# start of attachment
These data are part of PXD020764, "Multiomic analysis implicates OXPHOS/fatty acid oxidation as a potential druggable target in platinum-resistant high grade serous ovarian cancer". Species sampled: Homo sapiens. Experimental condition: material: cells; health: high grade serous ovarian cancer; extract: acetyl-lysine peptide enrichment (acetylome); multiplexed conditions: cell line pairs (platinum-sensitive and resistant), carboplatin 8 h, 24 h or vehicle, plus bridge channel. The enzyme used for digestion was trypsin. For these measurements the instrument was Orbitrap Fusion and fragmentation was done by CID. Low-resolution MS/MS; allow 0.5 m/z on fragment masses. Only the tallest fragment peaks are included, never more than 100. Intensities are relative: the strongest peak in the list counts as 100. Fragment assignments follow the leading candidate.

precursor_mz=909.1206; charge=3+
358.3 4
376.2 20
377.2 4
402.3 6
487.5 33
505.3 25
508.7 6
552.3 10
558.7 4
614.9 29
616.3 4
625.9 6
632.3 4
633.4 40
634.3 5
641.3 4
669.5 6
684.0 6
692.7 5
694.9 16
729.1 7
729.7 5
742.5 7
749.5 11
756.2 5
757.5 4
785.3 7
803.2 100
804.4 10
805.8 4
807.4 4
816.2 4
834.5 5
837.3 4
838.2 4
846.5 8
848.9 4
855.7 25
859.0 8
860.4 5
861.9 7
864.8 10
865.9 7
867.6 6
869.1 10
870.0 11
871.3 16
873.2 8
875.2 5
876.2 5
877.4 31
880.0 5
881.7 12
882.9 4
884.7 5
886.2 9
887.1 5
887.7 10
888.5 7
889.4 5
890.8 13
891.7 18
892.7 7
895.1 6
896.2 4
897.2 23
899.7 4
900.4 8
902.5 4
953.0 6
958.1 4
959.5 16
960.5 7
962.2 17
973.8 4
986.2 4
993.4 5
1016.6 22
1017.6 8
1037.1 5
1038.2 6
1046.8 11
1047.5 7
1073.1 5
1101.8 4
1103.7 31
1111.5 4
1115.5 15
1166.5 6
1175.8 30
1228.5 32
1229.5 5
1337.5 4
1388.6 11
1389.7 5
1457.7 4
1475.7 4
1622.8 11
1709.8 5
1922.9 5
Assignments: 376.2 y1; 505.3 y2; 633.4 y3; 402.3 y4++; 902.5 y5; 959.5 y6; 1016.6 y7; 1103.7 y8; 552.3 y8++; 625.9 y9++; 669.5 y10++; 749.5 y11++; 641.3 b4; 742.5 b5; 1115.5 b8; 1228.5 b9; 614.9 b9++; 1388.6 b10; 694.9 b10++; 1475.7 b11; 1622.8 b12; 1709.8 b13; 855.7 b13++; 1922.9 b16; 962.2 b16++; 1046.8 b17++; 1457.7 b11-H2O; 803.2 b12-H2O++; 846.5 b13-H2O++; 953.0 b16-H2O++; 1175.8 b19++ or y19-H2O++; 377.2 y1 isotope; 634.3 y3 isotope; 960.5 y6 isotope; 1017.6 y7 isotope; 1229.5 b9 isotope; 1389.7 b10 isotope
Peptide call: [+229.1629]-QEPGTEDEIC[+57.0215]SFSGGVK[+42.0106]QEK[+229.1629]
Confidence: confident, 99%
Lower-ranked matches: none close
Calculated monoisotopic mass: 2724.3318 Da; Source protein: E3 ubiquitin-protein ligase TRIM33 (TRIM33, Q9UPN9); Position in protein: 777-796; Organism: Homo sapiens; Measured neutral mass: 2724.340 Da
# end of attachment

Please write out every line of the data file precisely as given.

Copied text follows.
These data are part of PXD020764, "Multiomic analysis implicates OXPHOS/fatty acid oxidation as a potential druggable target in platinum-resistant high grade serous ovarian cancer". Species sampled: Homo sapiens. Experimental condition: material: cells; health: high grade serous ovarian cancer; extract: acetyl-lysine peptide enrichment (acetylome); multiplexed conditions: cell line pairs (platinum-sensitive and resistant), carboplatin 8 h, 24 h or vehicle, plus bridge channel. The enzyme used for digestion was trypsin. For these measurements the instrument was Orbitrap Fusion and fragmentation was done by CID. Low-resolution MS/MS; allow 0.5 m/z on fragment masses. Only the tallest fragment peaks are included, never more than 100. Intensities are relative: the strongest peak in the list counts as 100. Fragment assignments follow the leading candidate.

precursor_mz=909.1206; charge=3+
358.3 4
376.2 20
377.2 4
402.3 6
487.5 33
505.3 25
508.7 6
552.3 10
558.7 4
614.9 29
616.3 4
625.9 6
632.3 4
633.4 40
634.3 5
641.3 4
669.5 6
684.0 6
692.7 5
694.9 16
729.1 7
729.7 5
742.5 7
749.5 11
756.2 5
757.5 4
785.3 7
803.2 100
804.4 10
805.8 4
807.4 4
816.2 4
834.5 5
837.3 4
838.2 4
846.5 8
848.9 4
855.7 25
859.0 8
860.4 5
861.9 7
864.8 10
865.9 7
867.6 6
869.1 10
870.0 11
871.3 16
873.2 8
875.2 5
876.2 5
877.4 31
880.0 5
881.7 12
882.9 4
884.7 5
886.2 9
887.1 5
887.7 10
888.5 7
889.4 5
890.8 13
891.7 18
892.7 7
895.1 6
896.2 4
897.2 23
899.7 4
900.4 8
902.5 4
953.0 6
958.1 4
959.5 16
960.5 7
962.2 17
973.8 4
986.2 4
993.4 5
1016.6 22
1017.6 8
1037.1 5
1038.2 6
1046.8 11
1047.5 7
1073.1 5
1101.8 4
1103.7 31
1111.5 4
1115.5 15
1166.5 6
1175.8 30
1228.5 32
1229.5 5
1337.5 4
1388.6 11
1389.7 5
1457.7 4
1475.7 4
1622.8 11
1709.8 5
1922.9 5
Assignments: 376.2 y1; 505.3 y2; 633.4 y3; 402.3 y4++; 902.5 y5; 959.5 y6; 1016.6 y7; 1103.7 y8; 552.3 y8++; 625.9 y9++; 669.5 y10++; 749.5 y11++; 641.3 b4; 742.5 b5; 1115.5 b8; 1228.5 b9; 614.9 b9++; 1388.6 b10; 694.9 b10++; 1475.7 b11; 1622.8 b12; 1709.8 b13; 855.7 b13++; 1922.9 b16; 962.2 b16++; 1046.8 b17++; 1457.7 b11-H2O; 803.2 b12-H2O++; 846.5 b13-H2O++; 953.0 b16-H2O++; 1175.8 b19++ or y19-H2O++; 377.2 y1 isotope; 634.3 y3 isotope; 960.5 y6 isotope; 1017.6 y7 isotope; 1229.5 b9 isotope; 1389.7 b10 isotope
Peptide call: [+229.1629]-QEPGTEDEIC[+57.0215]SFSGGVK[+42.0106]QEK[+229.1629]
Confidence: confident, 99%
Lower-ranked matches: none close
Calculated monoisotopic mass: 2724.3318 Da; Source protein: E3 ubiquitin-protein ligase TRIM33 (TRIM33, Q9UPN9); Position in protein: 777-796; Organism: Homo sapiens; Measured neutral mass: 2724.340 Da